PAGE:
Emerson and Clinton Need Remediation
Click here and go to page 34 to start reading the items.
Although couched in bureaucratese, the items appear to be saying that the Schools Construction Corp., the state agency charged initially with building new schools and repairing older ones, neglected to take environmental precautions. (This in addition to burning through millions of dollars while falling short on its schedule, you may recall.)
Its successor, the Schools Development Authority, had an engineering firm test the sites of these two elementary schools and found contamination that needs to be remediated. In order to get a "No Further Action" letter from the NJ Department of Environmental Protection, "Engineering Controls" must be constructed and other action taken by the school board.
The NFA letter "is needed in order to obtain a Certificate of Occupancy from the New Jersey Department of Community Affairs," the resolution states.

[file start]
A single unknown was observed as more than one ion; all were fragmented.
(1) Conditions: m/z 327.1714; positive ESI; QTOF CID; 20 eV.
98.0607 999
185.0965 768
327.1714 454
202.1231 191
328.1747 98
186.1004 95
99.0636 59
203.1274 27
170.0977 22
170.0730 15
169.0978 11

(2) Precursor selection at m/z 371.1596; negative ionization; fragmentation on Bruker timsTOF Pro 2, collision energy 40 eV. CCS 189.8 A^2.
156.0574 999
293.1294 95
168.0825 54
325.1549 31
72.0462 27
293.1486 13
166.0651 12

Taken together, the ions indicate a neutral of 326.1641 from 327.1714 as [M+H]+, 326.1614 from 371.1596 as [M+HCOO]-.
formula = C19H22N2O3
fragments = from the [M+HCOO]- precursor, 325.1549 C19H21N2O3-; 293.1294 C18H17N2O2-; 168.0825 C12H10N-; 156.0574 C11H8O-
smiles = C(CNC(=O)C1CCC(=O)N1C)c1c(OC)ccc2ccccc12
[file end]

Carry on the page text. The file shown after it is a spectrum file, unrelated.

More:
One hopes there will be an explanation in plain English of what exactly is going on here. Will there be added costs incurred by lapses of the defunct and notorious SCC? Emerson, built as a community school, is widely used for public events in addition to school uses. It is disconcerting to find out now the site has "low levels of petroleum hydrocarbons, polychlorinated biphenyls (PCBs) and metals."
Also does "Historic Fill" mean that stuff trucked in was contaminated?
On the city side, Plainfield has embarked an a broad-based study of sites that may be contaminated by past industrial or commercial uses and which must be remediated before homes or new development projects can be constructed on them. Were these school sites subject to "Brownfields" studies or does the problem lie with dirt brought in from elsewhere?
The only remaining school construction project on the books right now is the Cook School expansion. Perhaps a grain of caution now would be worth a pound of remediation later and would avoid the troubles now coming to light at Emerson and Clinton schools.